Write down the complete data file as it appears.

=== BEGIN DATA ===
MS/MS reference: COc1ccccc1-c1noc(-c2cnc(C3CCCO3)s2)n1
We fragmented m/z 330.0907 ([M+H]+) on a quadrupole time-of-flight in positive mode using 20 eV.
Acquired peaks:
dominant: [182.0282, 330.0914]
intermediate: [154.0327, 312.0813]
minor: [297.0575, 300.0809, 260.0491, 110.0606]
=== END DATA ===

MS/MS reference: COc1ccccc1-c1noc(-c2cnc(C3CCCO3)s2)n1
We fragmented m/z 330.0907 ([M+H]+) on a quadrupole time-of-flight in positive mode using 20 eV.
Acquired peaks:
dominant: [182.0282, 330.0914]
intermediate: [154.0327, 312.0813]
minor: [297.0575, 300.0809, 260.0491, 110.0606]